I’m trying hard to be offended. I really am.
But try as I might, I’m failing.
Don’t get me wrong, people who break the law offend me, but when it comes to everyday life, it takes a lot to get my knickers in a knot.
I am not offended by casual flirtation, which in any shape or form these days is branded sexual harassment. In fact, if someone wants to wolf-whistle at me, I’d say go for it. Open the door for me while you’re at it.
I am not offended by the word fat. I’ve been fat. I’m less fat at the moment, but I’m still a little bit fat.
I’m not offended at colour-coding baby blankets, pink for girls and blue for boys, and I’m not perturbed by the sight of a little girl clutching a dolly and a young boy vroom, vrooming a truck.
I’m not offended by gay marriage, gender reassignment, nor by Christians who are.
I’m not offended by the black guy who told me white middle-aged women can’t dance, nor by my daughter who believes white middle-aged women shouldn’t dance. Ever.
I’m not offended by being called a lady in the workplace for fear it doesn’t conjure up a sense of business acumen, or strong leadership. The most impressive female bosses I’ve ever encountered are perfumed steamrollers at their best and ladies all the time. And I’d really prefer to do business with a gentleman than a yob.
I’m not offended by blonde jokes, despite my blonde locks.
And I’m damn well not offended by a washing label on a hat that cheekily suggests at the bottom of the washing instructions ‘… or give this to your mum, she’ll wash it’.
— sian robson (@sianrobson) January 3, 2018
Sian Robson was. In fact, the university manager in the UK was so furious at the ‘awful’ suggestion discovered by her equally aggrieved 13-year-old daughter, she raised the issue with the offending online fashion label Missguided. While recognising the suggestion as a joke, she describes the instructions as ‘not right’ and failing to break stereotypes. She argued that the insensitive label should be showing young teens that men can also do the household chores.
Well, of course they can. In fact, in my experience, single young men are far tidier than their female counterparts and I’m more than confident that their housekeeping skills can extend to washing a hat.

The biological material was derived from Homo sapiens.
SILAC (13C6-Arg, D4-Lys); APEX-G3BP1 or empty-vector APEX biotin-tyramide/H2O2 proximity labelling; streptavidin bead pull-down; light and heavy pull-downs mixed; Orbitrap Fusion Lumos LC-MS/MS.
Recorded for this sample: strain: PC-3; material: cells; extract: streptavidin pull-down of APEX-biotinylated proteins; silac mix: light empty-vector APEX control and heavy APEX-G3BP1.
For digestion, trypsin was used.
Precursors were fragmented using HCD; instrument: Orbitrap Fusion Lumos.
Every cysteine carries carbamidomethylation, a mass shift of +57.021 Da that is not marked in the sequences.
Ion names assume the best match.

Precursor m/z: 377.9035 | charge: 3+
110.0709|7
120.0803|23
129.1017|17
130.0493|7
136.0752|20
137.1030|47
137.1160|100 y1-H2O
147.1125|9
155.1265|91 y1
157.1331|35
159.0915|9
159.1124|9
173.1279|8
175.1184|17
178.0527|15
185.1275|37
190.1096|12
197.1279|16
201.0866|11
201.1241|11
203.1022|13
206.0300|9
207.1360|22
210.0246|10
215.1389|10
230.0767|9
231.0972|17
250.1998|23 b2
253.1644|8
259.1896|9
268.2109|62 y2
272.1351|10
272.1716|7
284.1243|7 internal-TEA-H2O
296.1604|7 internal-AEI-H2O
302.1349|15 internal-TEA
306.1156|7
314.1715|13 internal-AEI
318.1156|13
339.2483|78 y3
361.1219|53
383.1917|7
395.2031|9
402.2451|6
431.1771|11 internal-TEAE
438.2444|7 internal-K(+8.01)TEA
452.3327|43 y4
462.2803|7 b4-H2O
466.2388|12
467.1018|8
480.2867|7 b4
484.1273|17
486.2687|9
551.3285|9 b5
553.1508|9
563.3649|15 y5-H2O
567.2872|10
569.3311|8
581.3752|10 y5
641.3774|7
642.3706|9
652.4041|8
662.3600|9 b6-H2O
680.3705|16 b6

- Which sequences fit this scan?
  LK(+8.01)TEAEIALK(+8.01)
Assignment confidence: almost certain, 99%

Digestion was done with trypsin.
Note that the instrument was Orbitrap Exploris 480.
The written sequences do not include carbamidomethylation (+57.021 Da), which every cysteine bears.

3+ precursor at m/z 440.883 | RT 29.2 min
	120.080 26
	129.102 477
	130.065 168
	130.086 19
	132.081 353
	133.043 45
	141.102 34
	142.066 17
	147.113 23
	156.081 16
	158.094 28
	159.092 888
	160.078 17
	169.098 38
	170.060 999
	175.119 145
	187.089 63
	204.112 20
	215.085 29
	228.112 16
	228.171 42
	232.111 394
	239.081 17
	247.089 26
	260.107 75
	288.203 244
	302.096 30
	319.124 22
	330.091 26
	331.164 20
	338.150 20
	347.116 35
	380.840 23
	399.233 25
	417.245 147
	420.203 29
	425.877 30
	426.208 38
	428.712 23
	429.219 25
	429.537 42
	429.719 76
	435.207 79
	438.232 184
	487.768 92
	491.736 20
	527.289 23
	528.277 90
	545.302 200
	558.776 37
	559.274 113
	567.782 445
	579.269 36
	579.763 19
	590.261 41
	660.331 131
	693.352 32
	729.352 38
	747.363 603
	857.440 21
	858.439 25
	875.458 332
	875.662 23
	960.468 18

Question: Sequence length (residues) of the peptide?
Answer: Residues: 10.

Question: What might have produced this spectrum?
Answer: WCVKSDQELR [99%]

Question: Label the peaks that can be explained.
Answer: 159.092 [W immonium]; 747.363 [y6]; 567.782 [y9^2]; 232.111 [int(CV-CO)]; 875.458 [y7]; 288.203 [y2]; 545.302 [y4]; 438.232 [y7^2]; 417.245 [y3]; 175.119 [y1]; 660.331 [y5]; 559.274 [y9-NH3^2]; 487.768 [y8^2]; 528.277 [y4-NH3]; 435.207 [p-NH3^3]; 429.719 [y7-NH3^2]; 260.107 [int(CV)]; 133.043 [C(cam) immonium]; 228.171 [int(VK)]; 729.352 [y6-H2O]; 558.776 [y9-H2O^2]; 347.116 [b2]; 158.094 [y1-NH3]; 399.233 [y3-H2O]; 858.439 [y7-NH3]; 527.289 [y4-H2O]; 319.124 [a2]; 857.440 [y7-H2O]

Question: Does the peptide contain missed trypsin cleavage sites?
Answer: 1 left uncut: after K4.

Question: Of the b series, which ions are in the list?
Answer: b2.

However, at the risk of stating the obvious, when these young men marry and have families, no matter how far up the corporate ladder their successful wives climb, when their women become mums, they will most probably be relied upon to run the household.
I know young adults who still take their washing home to their mums, powerful CEOs who rely on their mums to care for their children, and divorced parents who regularly turn to their mums for emotional support.
So what’s the problem with washing a hat?
Missguided wasn’t being sexist, it was being funny and rather than being alarmed, can we just take a breath and be a little more bemused instead? Doesn’t it just prove what we’ve known all along? Women are better at doing it all than men. After all, Naomi Watts rejected a date with Tom Cruise in preference to staying at home for Mum’s lamb roast. If it was Dad’s cheese on toast on offer, Tom may well have scored.
Do we really need to be offended by the tongue-in-cheek suggestion that if all else fails, mum does it better?
Ms Robson’s worked herself into a further indignant lather to point out that children who bought the hat may not have a mum, nor a parent, to do the washing for them. This will lead me to sleepless nights worrying about the millions of kids wearing hats around the world who don’t have a washing machine. And what about all those househusbands whose skills have been left off the label? They must be having conniptions.
Where does the horror stop?
Meanwhile, I’m comforted by the fact that mums will wash their kid’s hat if all else fails, despite the fact they’re also capable of running boardrooms, companies, countries and armed forces.
Hats off to all of you!
How are the household chores divided in your working household? Does it matter if it’s taken for granted that working mums are still expected to run the household?